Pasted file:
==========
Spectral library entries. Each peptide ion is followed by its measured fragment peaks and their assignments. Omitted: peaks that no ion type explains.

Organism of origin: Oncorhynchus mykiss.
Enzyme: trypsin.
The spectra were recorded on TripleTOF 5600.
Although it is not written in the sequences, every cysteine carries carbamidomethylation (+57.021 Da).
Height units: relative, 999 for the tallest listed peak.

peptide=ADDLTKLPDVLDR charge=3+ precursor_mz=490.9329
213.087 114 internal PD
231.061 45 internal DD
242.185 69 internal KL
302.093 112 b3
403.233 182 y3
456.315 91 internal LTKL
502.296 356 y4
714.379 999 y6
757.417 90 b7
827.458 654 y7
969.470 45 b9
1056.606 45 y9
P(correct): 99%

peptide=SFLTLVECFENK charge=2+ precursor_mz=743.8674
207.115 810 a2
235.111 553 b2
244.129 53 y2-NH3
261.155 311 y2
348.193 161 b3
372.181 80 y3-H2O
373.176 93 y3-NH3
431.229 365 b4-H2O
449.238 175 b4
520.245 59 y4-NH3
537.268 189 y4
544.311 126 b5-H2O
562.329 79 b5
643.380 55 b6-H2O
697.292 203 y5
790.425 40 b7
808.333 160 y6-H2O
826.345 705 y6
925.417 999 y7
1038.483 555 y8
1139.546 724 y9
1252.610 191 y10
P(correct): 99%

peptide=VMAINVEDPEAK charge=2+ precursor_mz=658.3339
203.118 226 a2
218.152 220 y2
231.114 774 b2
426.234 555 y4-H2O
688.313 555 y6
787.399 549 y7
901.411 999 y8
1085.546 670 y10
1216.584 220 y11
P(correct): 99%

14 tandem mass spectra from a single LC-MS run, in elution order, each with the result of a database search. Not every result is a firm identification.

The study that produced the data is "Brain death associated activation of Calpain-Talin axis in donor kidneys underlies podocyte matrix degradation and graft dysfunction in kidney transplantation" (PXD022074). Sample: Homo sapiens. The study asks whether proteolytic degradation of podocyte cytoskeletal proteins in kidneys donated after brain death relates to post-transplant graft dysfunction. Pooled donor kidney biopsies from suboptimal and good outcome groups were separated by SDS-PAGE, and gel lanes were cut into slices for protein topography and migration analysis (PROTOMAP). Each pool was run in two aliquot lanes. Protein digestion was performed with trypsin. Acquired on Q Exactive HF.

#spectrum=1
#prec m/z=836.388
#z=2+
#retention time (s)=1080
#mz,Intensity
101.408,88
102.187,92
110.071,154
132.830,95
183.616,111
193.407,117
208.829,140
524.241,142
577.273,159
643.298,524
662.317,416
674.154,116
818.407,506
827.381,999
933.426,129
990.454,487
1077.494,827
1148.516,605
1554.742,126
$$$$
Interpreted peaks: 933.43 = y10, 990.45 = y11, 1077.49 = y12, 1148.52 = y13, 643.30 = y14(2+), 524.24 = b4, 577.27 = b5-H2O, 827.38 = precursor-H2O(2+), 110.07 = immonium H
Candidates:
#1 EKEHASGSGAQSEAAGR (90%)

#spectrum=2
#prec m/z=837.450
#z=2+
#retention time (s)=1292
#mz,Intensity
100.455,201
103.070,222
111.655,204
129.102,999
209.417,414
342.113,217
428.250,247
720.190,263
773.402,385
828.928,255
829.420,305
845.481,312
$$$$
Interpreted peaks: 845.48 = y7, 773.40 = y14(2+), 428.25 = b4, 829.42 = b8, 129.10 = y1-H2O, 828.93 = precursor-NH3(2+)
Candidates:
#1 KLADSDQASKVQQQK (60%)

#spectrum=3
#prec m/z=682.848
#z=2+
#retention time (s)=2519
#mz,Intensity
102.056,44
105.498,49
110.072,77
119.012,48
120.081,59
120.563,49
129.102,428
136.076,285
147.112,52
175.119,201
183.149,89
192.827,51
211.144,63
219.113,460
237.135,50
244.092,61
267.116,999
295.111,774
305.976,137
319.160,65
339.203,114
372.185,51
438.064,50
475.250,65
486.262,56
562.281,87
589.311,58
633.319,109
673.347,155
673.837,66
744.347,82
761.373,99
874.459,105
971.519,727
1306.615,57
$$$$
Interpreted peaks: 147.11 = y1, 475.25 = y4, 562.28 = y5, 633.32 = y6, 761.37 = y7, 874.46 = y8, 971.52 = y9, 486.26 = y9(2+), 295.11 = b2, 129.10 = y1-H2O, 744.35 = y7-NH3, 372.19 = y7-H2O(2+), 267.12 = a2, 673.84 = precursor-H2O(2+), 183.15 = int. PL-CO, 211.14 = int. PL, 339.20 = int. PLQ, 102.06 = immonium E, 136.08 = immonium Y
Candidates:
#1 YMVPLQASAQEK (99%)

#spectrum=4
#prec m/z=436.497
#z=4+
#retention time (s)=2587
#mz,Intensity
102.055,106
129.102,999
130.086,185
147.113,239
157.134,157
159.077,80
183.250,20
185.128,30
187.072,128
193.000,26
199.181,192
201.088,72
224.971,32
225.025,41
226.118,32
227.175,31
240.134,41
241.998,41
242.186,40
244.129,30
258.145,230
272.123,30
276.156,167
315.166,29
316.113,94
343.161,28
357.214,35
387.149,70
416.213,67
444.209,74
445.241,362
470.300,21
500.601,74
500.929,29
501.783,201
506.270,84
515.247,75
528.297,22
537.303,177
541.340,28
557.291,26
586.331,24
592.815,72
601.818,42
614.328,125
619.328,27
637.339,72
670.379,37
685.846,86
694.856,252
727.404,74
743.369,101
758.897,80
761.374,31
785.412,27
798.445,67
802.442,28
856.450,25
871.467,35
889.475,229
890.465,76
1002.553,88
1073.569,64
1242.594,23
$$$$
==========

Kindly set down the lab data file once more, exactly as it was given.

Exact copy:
Spectral library entries. Each peptide ion is followed by its measured fragment peaks and their assignments. Omitted: peaks that no ion type explains.

Organism of origin: Oncorhynchus mykiss.
Enzyme: trypsin.
The spectra were recorded on TripleTOF 5600.
Although it is not written in the sequences, every cysteine carries carbamidomethylation (+57.021 Da).
Height units: relative, 999 for the tallest listed peak.

peptide=ADDLTKLPDVLDR charge=3+ precursor_mz=490.9329
213.087 114 internal PD
231.061 45 internal DD
242.185 69 internal KL
302.093 112 b3
403.233 182 y3
456.315 91 internal LTKL
502.296 356 y4
714.379 999 y6
757.417 90 b7
827.458 654 y7
969.470 45 b9
1056.606 45 y9
P(correct): 99%

peptide=SFLTLVECFENK charge=2+ precursor_mz=743.8674
207.115 810 a2
235.111 553 b2
244.129 53 y2-NH3
261.155 311 y2
348.193 161 b3
372.181 80 y3-H2O
373.176 93 y3-NH3
431.229 365 b4-H2O
449.238 175 b4
520.245 59 y4-NH3
537.268 189 y4
544.311 126 b5-H2O
562.329 79 b5
643.380 55 b6-H2O
697.292 203 y5
790.425 40 b7
808.333 160 y6-H2O
826.345 705 y6
925.417 999 y7
1038.483 555 y8
1139.546 724 y9
1252.610 191 y10
P(correct): 99%

peptide=VMAINVEDPEAK charge=2+ precursor_mz=658.3339
203.118 226 a2
218.152 220 y2
231.114 774 b2
426.234 555 y4-H2O
688.313 555 y6
787.399 549 y7
901.411 999 y8
1085.546 670 y10
1216.584 220 y11
P(correct): 99%

14 tandem mass spectra from a single LC-MS run, in elution order, each with the result of a database search. Not every result is a firm identification.

The study that produced the data is "Brain death associated activation of Calpain-Talin axis in donor kidneys underlies podocyte matrix degradation and graft dysfunction in kidney transplantation" (PXD022074). Sample: Homo sapiens. The study asks whether proteolytic degradation of podocyte cytoskeletal proteins in kidneys donated after brain death relates to post-transplant graft dysfunction. Pooled donor kidney biopsies from suboptimal and good outcome groups were separated by SDS-PAGE, and gel lanes were cut into slices for protein topography and migration analysis (PROTOMAP). Each pool was run in two aliquot lanes. Protein digestion was performed with trypsin. Acquired on Q Exactive HF.

#spectrum=1
#prec m/z=836.388
#z=2+
#retention time (s)=1080
#mz,Intensity
101.408,88
102.187,92
110.071,154
132.830,95
183.616,111
193.407,117
208.829,140
524.241,142
577.273,159
643.298,524
662.317,416
674.154,116
818.407,506
827.381,999
933.426,129
990.454,487
1077.494,827
1148.516,605
1554.742,126
$$$$
Interpreted peaks: 933.43 = y10, 990.45 = y11, 1077.49 = y12, 1148.52 = y13, 643.30 = y14(2+), 524.24 = b4, 577.27 = b5-H2O, 827.38 = precursor-H2O(2+), 110.07 = immonium H
Candidates:
#1 EKEHASGSGAQSEAAGR (90%)

#spectrum=2
#prec m/z=837.450
#z=2+
#retention time (s)=1292
#mz,Intensity
100.455,201
103.070,222
111.655,204
129.102,999
209.417,414
342.113,217
428.250,247
720.190,263
773.402,385
828.928,255
829.420,305
845.481,312
$$$$
Interpreted peaks: 845.48 = y7, 773.40 = y14(2+), 428.25 = b4, 829.42 = b8, 129.10 = y1-H2O, 828.93 = precursor-NH3(2+)
Candidates:
#1 KLADSDQASKVQQQK (60%)

#spectrum=3
#prec m/z=682.848
#z=2+
#retention time (s)=2519
#mz,Intensity
102.056,44
105.498,49
110.072,77
119.012,48
120.081,59
120.563,49
129.102,428
136.076,285
147.112,52
175.119,201
183.149,89
192.827,51
211.144,63
219.113,460
237.135,50
244.092,61
267.116,999
295.111,774
305.976,137
319.160,65
339.203,114
372.185,51
438.064,50
475.250,65
486.262,56
562.281,87
589.311,58
633.319,109
673.347,155
673.837,66
744.347,82
761.373,99
874.459,105
971.519,727
1306.615,57
$$$$
Interpreted peaks: 147.11 = y1, 475.25 = y4, 562.28 = y5, 633.32 = y6, 761.37 = y7, 874.46 = y8, 971.52 = y9, 486.26 = y9(2+), 295.11 = b2, 129.10 = y1-H2O, 744.35 = y7-NH3, 372.19 = y7-H2O(2+), 267.12 = a2, 673.84 = precursor-H2O(2+), 183.15 = int. PL-CO, 211.14 = int. PL, 339.20 = int. PLQ, 102.06 = immonium E, 136.08 = immonium Y
Candidates:
#1 YMVPLQASAQEK (99%)

#spectrum=4
#prec m/z=436.497
#z=4+
#retention time (s)=2587
#mz,Intensity
102.055,106
129.102,999
130.086,185
147.113,239
157.134,157
159.077,80
183.250,20
185.128,30
187.072,128
193.000,26
199.181,192
201.088,72
224.971,32
225.025,41
226.118,32
227.175,31
240.134,41
241.998,41
242.186,40
244.129,30
258.145,230
272.123,30
276.156,167
315.166,29
316.113,94
343.161,28
357.214,35
387.149,70
416.213,67
444.209,74
445.241,362
470.300,21
500.601,74
500.929,29
501.783,201
506.270,84
515.247,75
528.297,22
537.303,177
541.340,28
557.291,26
586.331,24
592.815,72
601.818,42
614.328,125
619.328,27
637.339,72
670.379,37
685.846,86
694.856,252
727.404,74
743.369,101
758.897,80
761.374,31
785.412,27
798.445,67
802.442,28
856.450,25
871.467,35
889.475,229
890.465,76
1002.553,88
1073.569,64
1242.594,23
$$$$